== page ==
The year was 1968. The world was muddle-wonderful. I was just a kid, just three years old, but the late sixties are certainly one of my favorite times of fashion, music and art.
I remember the way everything looked: colorful, naive, fresh faced.
I'm still drawn to things from that time. Like this vintage 1968 music box.
What a sweetie, that petite cherie. I love the hand-painted French flower market girl, the bold red, white and blue stripes on the lid, and the spindly wooden legs. Open up the box, and the thing stills plays, albeit high on cough syrup. Song goes a little wobbly, but determined.
I recorded it here:
I couldn't quite place the melody- but it sounds so very period late 1960s.
A friend kindly placed it for me. It was this:
A sky symphony of sorts, is happening as I type this: a day full of rainy cloud burst. Feeling a bit of cloud burst myself, I'm shuttered up in the house as I watch the rainwater fill a bowl full of sea shells that I've left outside. And, there's music out there: the staccato rainfall, a deep rumble of a passing bus, a neglected smoke alarm, a plane zoom, and some birds calling out in a thicket, like back-up singers at a rehearsal.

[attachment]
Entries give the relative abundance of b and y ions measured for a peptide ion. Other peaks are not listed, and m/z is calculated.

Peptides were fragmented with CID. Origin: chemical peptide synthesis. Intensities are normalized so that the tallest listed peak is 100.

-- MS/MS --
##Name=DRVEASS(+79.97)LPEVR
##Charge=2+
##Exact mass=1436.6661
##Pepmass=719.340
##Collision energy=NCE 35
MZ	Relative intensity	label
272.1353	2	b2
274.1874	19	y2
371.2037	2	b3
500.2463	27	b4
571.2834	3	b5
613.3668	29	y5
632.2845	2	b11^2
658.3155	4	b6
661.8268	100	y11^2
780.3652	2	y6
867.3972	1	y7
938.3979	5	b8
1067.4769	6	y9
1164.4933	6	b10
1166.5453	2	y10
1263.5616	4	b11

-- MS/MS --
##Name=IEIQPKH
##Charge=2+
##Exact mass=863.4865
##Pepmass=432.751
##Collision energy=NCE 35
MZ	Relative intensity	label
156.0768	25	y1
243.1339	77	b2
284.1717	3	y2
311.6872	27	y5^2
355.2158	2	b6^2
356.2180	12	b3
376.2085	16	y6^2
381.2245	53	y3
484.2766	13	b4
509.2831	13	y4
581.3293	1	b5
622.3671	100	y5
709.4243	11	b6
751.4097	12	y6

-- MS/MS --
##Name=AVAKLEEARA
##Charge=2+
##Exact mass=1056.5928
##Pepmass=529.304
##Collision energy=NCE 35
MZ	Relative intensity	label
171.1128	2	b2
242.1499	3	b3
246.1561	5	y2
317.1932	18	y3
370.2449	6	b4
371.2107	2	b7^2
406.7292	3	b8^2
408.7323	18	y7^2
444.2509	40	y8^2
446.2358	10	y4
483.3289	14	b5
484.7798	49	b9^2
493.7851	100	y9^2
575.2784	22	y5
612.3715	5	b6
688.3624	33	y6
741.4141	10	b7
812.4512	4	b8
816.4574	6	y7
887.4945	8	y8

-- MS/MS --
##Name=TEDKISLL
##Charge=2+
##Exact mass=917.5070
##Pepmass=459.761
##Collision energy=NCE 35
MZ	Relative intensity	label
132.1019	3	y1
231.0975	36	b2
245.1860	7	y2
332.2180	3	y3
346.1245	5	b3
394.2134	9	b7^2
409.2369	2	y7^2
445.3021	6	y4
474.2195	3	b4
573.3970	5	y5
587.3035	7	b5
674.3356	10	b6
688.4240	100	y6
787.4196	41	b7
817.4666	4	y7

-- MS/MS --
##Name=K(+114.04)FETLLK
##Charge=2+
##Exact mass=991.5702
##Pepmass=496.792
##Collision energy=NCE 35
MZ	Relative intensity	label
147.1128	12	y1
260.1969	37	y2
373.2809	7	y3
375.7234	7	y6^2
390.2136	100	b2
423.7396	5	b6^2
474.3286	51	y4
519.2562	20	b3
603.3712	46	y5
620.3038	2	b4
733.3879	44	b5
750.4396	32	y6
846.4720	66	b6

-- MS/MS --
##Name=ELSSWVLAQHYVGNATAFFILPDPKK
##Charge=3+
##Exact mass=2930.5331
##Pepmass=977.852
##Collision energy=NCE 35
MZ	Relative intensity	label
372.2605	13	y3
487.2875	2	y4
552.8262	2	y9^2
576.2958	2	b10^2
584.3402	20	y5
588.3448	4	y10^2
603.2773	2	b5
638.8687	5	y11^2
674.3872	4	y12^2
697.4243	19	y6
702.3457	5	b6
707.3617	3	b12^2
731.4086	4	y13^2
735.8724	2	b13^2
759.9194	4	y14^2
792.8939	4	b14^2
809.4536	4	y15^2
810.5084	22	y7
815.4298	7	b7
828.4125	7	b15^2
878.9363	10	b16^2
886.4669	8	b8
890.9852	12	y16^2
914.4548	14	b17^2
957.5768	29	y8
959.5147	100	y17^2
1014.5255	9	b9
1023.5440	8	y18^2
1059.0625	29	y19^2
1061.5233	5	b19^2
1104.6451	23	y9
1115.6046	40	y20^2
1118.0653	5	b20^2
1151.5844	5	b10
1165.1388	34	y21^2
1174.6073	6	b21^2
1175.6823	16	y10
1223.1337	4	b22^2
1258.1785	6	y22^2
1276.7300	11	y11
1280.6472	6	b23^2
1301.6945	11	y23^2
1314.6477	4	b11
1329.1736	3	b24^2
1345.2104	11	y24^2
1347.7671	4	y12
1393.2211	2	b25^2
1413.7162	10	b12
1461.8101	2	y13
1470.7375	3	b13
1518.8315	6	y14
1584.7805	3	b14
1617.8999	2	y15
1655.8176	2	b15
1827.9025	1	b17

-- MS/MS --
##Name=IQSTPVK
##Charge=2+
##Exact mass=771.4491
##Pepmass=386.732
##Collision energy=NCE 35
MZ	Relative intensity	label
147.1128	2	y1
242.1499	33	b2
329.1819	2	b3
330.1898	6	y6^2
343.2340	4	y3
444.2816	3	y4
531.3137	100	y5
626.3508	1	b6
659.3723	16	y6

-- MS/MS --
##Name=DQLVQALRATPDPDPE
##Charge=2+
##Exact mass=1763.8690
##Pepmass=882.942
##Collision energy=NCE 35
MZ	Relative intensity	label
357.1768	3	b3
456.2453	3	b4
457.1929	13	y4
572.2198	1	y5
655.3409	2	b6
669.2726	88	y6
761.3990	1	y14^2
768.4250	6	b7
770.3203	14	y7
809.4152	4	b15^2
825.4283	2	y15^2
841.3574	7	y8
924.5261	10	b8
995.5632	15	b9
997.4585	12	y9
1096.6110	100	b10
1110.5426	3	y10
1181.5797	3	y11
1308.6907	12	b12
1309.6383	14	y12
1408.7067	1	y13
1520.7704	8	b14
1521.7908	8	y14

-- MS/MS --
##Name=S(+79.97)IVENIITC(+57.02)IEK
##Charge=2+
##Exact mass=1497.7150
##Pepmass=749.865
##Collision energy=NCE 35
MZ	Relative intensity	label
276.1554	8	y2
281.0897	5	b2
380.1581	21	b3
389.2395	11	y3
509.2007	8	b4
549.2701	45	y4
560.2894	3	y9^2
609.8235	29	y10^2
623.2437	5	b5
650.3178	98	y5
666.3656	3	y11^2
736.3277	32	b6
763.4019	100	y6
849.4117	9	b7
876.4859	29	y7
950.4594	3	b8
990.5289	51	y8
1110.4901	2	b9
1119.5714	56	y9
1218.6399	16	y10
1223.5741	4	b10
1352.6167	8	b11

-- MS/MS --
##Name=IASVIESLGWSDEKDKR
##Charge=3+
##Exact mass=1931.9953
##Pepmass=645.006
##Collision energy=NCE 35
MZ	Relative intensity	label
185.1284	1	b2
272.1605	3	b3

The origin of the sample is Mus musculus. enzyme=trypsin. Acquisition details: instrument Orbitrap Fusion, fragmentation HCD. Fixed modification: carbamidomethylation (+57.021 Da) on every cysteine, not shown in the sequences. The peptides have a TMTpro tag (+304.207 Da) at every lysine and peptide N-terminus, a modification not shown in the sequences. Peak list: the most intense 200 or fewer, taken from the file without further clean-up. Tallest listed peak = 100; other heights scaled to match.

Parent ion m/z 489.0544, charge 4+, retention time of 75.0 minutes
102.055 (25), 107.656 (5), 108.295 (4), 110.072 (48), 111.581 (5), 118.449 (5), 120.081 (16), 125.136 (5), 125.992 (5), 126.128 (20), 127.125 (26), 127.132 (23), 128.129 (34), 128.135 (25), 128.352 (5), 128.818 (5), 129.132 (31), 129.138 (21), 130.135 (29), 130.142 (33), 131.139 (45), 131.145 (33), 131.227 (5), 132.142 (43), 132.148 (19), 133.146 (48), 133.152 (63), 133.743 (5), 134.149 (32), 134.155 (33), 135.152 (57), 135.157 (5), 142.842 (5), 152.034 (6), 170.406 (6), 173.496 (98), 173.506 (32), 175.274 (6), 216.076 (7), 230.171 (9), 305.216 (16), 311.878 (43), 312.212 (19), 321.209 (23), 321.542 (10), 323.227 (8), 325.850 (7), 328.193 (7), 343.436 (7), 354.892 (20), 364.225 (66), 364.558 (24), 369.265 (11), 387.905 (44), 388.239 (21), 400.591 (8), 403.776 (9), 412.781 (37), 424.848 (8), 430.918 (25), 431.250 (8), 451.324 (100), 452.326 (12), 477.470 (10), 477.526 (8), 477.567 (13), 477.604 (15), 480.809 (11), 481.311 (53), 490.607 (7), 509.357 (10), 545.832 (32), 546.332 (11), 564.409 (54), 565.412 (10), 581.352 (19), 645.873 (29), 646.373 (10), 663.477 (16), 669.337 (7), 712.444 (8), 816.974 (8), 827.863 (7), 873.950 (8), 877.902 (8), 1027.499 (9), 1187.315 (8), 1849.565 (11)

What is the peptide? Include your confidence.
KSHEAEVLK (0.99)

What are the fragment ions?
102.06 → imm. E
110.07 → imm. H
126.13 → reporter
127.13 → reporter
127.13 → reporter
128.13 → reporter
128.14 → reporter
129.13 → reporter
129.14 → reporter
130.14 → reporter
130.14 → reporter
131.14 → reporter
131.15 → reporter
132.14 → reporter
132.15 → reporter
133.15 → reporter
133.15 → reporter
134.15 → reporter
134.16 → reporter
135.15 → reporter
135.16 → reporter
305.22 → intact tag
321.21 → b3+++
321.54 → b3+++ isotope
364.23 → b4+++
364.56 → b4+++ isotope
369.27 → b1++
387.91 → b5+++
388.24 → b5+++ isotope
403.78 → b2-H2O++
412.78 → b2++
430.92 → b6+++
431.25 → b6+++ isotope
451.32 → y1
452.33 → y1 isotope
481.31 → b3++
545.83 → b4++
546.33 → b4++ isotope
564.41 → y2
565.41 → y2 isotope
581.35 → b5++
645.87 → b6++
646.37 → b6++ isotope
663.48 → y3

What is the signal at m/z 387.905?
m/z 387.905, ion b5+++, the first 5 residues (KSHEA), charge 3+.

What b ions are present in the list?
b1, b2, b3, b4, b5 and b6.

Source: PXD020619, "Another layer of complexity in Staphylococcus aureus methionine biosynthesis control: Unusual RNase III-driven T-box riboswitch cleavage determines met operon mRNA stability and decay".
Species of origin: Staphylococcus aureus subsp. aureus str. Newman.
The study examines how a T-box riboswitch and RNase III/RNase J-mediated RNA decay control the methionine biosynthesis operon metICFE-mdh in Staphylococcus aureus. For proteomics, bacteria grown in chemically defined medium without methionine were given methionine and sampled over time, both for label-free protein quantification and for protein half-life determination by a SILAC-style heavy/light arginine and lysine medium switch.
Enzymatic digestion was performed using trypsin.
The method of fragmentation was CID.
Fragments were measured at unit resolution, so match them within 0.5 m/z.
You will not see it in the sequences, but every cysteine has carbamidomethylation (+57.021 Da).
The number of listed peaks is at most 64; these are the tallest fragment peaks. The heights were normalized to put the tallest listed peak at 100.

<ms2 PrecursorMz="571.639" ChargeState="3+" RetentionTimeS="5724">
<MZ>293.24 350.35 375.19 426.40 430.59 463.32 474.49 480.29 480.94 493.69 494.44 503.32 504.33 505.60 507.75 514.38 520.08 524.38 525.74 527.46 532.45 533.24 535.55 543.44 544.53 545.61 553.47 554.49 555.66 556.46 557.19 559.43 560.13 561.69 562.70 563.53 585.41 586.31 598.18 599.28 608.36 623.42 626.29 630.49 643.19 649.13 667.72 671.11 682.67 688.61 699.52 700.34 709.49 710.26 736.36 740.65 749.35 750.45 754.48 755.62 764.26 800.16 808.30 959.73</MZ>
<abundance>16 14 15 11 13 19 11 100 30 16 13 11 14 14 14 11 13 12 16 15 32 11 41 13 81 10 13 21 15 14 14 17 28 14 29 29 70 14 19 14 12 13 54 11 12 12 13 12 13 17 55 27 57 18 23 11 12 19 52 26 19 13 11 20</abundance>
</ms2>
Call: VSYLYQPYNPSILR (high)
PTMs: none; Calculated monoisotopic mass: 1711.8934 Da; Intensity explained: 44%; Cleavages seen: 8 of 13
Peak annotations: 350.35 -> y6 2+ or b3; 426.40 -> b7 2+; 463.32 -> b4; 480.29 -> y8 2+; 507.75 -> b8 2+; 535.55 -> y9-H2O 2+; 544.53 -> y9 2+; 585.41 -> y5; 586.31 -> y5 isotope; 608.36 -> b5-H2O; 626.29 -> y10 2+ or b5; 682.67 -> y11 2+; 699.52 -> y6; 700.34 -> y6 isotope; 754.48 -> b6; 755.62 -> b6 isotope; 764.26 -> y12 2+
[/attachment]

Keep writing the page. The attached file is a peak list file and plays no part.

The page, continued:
A string section is playing in my head, residue from the influence of a syrupy sadness, from a few recent reminders of inevitable finales. At once very grateful to be alive, I'm also bone weary from this recent soundtrack of heartache.
This symphony comes to mind:
La petite Marchand de Fleurs: not to put the flowers before the cart, but there's an absurd loveliness about all this skyward symphonic meaningful randomness. Beneath a wide sky brimming with beauty and wonder, I see we are each a spindly, leggy music box, turning out our own syrupy melodies, until the very last wind.